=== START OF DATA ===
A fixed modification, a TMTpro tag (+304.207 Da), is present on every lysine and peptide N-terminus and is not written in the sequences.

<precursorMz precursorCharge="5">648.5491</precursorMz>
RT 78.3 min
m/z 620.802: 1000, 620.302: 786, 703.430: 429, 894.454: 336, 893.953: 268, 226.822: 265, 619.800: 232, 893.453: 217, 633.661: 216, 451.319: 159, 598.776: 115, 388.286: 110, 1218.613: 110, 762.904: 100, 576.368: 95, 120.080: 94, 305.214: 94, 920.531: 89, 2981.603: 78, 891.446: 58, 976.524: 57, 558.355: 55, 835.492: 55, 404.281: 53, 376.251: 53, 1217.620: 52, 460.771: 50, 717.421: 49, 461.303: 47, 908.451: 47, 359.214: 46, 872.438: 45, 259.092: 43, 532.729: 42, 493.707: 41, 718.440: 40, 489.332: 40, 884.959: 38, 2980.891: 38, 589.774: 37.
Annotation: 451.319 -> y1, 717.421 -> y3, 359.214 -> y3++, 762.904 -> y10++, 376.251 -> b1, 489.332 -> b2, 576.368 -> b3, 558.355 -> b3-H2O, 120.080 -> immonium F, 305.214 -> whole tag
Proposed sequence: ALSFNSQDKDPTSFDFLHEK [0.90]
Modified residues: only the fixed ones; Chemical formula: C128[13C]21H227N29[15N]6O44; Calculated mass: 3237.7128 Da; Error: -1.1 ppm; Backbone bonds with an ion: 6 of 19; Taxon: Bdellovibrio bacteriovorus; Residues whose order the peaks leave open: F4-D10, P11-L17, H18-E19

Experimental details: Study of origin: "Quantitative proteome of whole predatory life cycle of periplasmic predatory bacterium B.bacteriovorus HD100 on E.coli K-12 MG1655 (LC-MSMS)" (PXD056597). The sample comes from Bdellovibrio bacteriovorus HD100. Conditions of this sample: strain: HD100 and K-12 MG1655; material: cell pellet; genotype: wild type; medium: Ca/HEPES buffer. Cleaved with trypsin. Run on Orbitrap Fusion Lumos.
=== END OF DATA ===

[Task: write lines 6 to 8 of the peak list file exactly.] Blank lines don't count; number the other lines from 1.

Proposed sequence: ALSFNSQDKDPTSFDFLHEK [0.90]
Modified residues: only the fixed ones; Chemical formula: C128[13C]21H227N29[15N]6O44; Calculated mass: 3237.7128 Da; Error: -1.1 ppm; Backbone bonds with an ion: 6 of 19; Taxon: Bdellovibrio bacteriovorus; Residues whose order the peaks leave open: F4-D10, P11-L17, H18-E19

Experimental details: Study of origin: "Quantitative proteome of whole predatory life cycle of periplasmic predatory bacterium B.bacteriovorus HD100 on E.coli K-12 MG1655 (LC-MSMS)" (PXD056597). The sample comes from Bdellovibrio bacteriovorus HD100. Conditions of this sample: strain: HD100 and K-12 MG1655; material: cell pellet; genotype: wild type; medium: Ca/HEPES buffer. Cleaved with trypsin. Run on Orbitrap Fusion Lumos.